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Article: Lemania Rediscovered

Lemania Rediscovered

Lemania Rediscovered

A Century of History in Watchmaking 

The passion and overwhelming charm linked to the world of vintage watches have been the driving force that, in more than fourty years of experience, has allowed us to experience firsthand objects with incredible histories as well as undeniable beauty and craftsmanship, such as Lemania chronographs.

The Vallée de Joux has been for centuries the most fertile part of Switzerland when it comes to the design, development, and manufacture of watch movements. From the multitude of brands born in the nineteenth century emerged Lemania, headquartered in L'Orient, in the southwest of the area surrounding Lake Joux, in the canton of Vaud.

The most important manufactures of that period often owed their success to the enterprise of men with pronounced innovative tendencies, and for Lemania, that visionary figure was undoubtedly Alfred Lugrin.
Born in 1858, Alfred came from a humble family of farmers in rural L'Isle, in the canton of Vaud. After attending compulsory schooling until 1872 and seeing his innate passion and ability in the field of precision mechanics, Lugrin completed an apprenticeship as a watchmaker mechanic until 1879, when he was hired by Le Coultre.

Alfred intended to start his own business, and with the help of three colleagues, he opened a workshop in Le Sentier in 1884, calling it "Fabrique d'Ebauches et Mouvements A. Lugrin & Cie.", later transferred to L'Orient in the locality of "La Trompette" starting from 1886, which would remain the iconic location associated with the Lemania brand to this day.

Production began with the assembly of chronographs on blanks, then continued with the commercialization of ebauches for chronographs, stopwatches, and quarter repeating watches.
It can be said that Alfred Lugrin was a radical, and his innovative strength was noticed to the extent that in 1906 he won the gold medal at the Milan Universal Exhibition, in 1914 he repeated the result at the Swiss National Exhibition, and in the same years he became one of the main promoters of the "Watchmaking School" of Le Chenit, of which he became the principal in those years.
From 1910 to 1919, he was a member of the Vaud Grand Council, within which he particularly supported the association of industrialists and traders.

As was common in most manufactures of the time, chronographs and other complicated watches were built on behalf of third-party manufacturers or wholesalers but without the brand on the dial or movement, despite Lemania being registered since March 14, 1906, under number 20226.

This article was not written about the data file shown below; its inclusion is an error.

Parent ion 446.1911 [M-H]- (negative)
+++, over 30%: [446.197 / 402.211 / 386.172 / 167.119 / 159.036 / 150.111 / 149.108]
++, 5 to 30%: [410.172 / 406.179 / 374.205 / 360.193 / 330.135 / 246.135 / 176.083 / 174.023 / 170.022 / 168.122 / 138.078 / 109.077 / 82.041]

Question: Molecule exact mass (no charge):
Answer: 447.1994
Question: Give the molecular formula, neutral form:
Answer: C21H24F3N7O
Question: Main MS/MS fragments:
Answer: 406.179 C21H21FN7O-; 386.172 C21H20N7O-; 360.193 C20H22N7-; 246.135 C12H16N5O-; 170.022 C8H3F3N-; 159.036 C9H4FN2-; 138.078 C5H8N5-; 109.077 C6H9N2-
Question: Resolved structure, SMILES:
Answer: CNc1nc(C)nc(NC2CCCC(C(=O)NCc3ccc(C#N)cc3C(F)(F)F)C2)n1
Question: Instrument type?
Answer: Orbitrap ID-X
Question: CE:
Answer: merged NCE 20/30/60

In 1912, Lugrin hired a graduate from the local watchmaking school, the young Marius Meylan, son of the elderly watchmaker Alfred Meylan, who in 1917 would become his son-in-law by marrying his daughter Jeanne.

The handover from the firm "A. Lugrin & Cie." to the newborn "Lemania-Lugrin SA" with a branch in la Chaux Le Fond dates back to 1918, which saw Meylan's entry as a partner. At the end of the First World War, Lemania was reported to have at least 47 employees, making it a company of considerable size for Switzerland at that time.

On December 27, 1920, Alfred passed away in Le Sentier after 35 years at the helm of Lemania. Marius, his son-in-law, took over the company, and in 1924, he had the business name changed to "Lemania Watch Co." Thanks to the development and marketing of complete watches bearing the Lemania name, it became a high-end watch brand in every respect.

From 1929, due to the financial crisis, tough times also came for Swiss companies, especially affecting emerging companies that lacked the resources to overcome the challenges of the Great Depression. It seemed obvious for many companies at that time to pursue the path of corporatism, and thus, already in 1930, the SSIH (Swiss Society for the Watch Industry) was established, founded by Omega and Tissot.

In 1932, the new company saw the entry of Lemania, necessitated by the difficulties encountered in the previous three years. In the following years, the group also expanded to include Lanco, Cortebert, Rayville, Favre, and Hamilton.

Thanks to the creation of the SSIH Group, Lemania managed to continue its production while also starting to produce calibers for Omega, a factor that would give the Lemania name considerable visibility in the market in the years to come.
Certainly important for the brand was the opportunity to be chosen as the official supplier of the 1932 Los Angeles Olympics, a role it has maintained to this day.

During those years, in addition to sports timers and cockpit instruments, Lemania also developed various chronograph calibers from 13 to 15 lines (calibers that would be used until the 1960s to power watches issued to armed forces in various countries around the world).

Albert Piguet, whose grandfather was a co-founder of "Piguet-Freres" and whose father was vice director of Le Coultre in Sentier and later Director of Zenith in Le Locle, was the lead designer at Lemania in 1941 (by 1940, the company had over 200 employees), and it was in that year that he began developing the project for a new manual-winding chronograph caliber with a 12-hour counter, column wheel, and a 46-hour power reserve.

The project was completed in '42 and was called Caliber 27-CHRO-12, representing a true revolution due to its small size and incredible thinness of the mechanism.